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[00:31:33] This episode of YAP is brought to you by Gusto. If you're a small business owner, this is for you running a business is just playing hard, endless to do lists employees to take care of and your ever present bottom line. So first of all, kudos to you for staying on top of it all.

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[00:33:13] Okay. So walk me else. What happened? What else happens in the process? Who, what are the people that you end up talking to you? PR, CIA, FBI what are all the different, like groups of people? That's the thing I'm so interested about, because this is not something that is cookie cutter.

[00:33:27] This is something custom that you've figured out and it's mind blowing.

[00:33:32] Stephynie Malik: Yeah. Okay. So no PR so 38 clients, 38 clients and only one is ever gotten to media. You would know 20 of the names like that. Okay. We do have a communication arm, but we are not a crisis communication firm. We are a crisis expertise management firm.

[00:33:54] So we have all of your resources. So whatever you need, okay. You could need [00:34:00] psychiatry. You could need psychology like therapy around psychologist or psychiatry. You could need medication because of anxiety or depression or ADHD, or every other element that you could possibly have cognitively. Okay. Most we work with 65 global attorneys.

[00:34:17] These attorneys, I hand select for you. I meet with you. I meet with your family. I meet with your adult children. I meet with your board. I meet with your executive team. I meet with every single person, whether they know, or they don't know of what has happened. And I'm just a business consultant. I come in and I talked to them about their business and I understand their family dynamics.

[00:34:43] I see how their children or their wives or their husbands interact with them because people automatically think that all of our clients are men and that's not the case. We've had several women clients. So I go through and figure everything else out. I understand what they're asking for.

[00:34:58] So this is the second part, Hala. [00:35:00] What is your very best outcome? What is your measurement of success? So if I have you on 300 recordings, accepting kickbacks and accepting cash, and you're like, oh, I was just really hoping not to do any time. I'm not puff the magic dragon or Houdini. Okay.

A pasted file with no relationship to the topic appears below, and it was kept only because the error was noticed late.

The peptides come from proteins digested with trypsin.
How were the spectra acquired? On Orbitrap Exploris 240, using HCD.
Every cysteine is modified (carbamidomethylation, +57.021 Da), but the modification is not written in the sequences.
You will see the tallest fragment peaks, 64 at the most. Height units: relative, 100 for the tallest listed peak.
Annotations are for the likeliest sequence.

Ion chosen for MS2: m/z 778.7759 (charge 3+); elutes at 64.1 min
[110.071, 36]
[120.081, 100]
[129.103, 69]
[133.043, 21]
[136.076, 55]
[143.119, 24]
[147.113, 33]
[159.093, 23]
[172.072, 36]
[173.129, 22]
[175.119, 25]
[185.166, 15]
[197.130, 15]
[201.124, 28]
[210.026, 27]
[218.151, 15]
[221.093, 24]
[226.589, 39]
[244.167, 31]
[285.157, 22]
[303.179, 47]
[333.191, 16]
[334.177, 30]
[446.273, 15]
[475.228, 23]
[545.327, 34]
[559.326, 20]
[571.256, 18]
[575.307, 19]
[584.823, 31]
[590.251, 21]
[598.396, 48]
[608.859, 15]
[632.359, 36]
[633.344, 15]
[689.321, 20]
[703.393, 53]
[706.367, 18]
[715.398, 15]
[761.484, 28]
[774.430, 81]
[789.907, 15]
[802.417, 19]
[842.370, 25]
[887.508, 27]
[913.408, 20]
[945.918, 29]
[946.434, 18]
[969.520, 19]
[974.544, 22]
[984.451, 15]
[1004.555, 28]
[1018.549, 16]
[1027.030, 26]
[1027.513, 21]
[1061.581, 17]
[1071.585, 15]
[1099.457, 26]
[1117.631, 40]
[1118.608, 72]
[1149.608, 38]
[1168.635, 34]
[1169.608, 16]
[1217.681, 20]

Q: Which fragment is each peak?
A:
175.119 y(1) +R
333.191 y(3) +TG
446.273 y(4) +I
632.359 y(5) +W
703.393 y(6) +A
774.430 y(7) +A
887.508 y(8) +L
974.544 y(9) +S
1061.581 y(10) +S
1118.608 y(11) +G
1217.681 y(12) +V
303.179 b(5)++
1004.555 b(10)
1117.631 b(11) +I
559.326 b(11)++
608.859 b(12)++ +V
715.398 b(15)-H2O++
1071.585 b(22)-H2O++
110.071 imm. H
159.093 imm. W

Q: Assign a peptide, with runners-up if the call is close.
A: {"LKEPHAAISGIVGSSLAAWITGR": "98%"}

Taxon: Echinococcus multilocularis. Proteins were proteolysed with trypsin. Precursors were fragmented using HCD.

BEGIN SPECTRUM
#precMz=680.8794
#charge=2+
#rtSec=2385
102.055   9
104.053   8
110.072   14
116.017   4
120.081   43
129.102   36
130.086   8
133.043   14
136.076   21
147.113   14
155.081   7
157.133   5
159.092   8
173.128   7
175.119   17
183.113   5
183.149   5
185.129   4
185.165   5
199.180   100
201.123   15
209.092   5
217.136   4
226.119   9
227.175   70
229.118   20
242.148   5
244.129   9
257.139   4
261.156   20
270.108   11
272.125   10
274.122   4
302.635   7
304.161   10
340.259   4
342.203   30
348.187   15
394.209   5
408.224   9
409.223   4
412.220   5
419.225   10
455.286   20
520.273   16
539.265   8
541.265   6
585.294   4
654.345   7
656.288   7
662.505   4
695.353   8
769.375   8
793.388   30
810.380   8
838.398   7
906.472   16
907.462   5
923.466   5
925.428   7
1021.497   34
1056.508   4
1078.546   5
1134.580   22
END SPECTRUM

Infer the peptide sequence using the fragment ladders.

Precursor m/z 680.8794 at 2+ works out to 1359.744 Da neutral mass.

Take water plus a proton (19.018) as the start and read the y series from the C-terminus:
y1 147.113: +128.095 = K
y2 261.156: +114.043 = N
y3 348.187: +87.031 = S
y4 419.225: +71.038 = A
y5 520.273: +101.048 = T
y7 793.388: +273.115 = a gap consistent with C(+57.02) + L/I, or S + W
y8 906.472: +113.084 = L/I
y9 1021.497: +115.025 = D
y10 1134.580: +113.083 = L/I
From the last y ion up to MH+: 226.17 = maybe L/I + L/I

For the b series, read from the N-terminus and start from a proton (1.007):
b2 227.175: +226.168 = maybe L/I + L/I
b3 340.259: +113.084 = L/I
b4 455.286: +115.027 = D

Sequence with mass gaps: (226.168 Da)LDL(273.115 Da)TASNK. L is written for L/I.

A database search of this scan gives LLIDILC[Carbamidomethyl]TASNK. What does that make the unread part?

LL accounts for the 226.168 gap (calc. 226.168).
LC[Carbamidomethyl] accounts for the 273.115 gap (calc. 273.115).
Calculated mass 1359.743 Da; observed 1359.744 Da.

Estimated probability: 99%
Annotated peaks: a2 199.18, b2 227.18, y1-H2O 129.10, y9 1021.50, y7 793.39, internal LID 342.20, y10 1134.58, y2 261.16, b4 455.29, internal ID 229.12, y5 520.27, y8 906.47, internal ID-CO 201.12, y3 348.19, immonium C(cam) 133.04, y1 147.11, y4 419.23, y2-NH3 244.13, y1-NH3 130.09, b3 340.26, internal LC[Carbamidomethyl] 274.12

[00:35:16] You've done it. It's recorded. I have to at least go, look at the FBI and the CIA with counsel and. And be included, be clear hearted and have a clear conscience about going to try and make this deal with them. So you're going to have a consequence, so I'm never going to just blow smoke and be like, oh yeah, absolutely completely.

[00:35:35] So the next thing I do is, I basically go through what is your measurement of success? And then I give you some different options. Cause most of the time they don't know. They're like, okay, give me some options on what could happen. So we do that. Once we figure out the measurement of success and what will be a successful outcome, they leave, I sit back with my team and I do initial assessment.

[00:35:56] So I look and see who's available. I look and see who [00:36:00] has won the most cases I look and see, who has the best relationships in this area, who has the best relationships with a judge who has a real best relationships with the person investigating, how opposing counsel is received. It's a giant, huge ecosystem of relationships and care and concern, and who has done the best work together.

[00:36:21] Once I've done that, I give them suggestions for their team. Generally, their team looks like this. Professional services. So that's usually one or two white collar crime attorneys. It's generally an asset manager around, are we going to have to liquidate assets to pay back restitution? Or are we going to have to liquidate homes, et cetera?

[00:36:43] Like just whatever needs to be liquidated. It's generally a tax person, because if for some reason we get you a lesser consequence, the next thing we'll mostly we'll take over is another agency wanting to come after you. So I don't want to close one problem and then have, the IRS [00:37:00] come after you for tax fraud.

[00:37:01] So we get a bunch of different documents and a lot of different statements that we get a lot of people involved. Then we come and present you what we think was going to happen. So there, there are PR people, there are social people. We do social campaigns, we do reputation campaigns. But keep in mind as a whole that's 5% of our businesses because our clients don't ever get known.

[00:37:22] So it's white collar it's asset, it's some sort of therapy for the family, it could be drug related. It could be, psychological safety relation. It could be whatever it happens to be. We have all of those resources, metadata getting your phone scraped, making sure that the opposing side gets the right and proper data in an immediate fashion.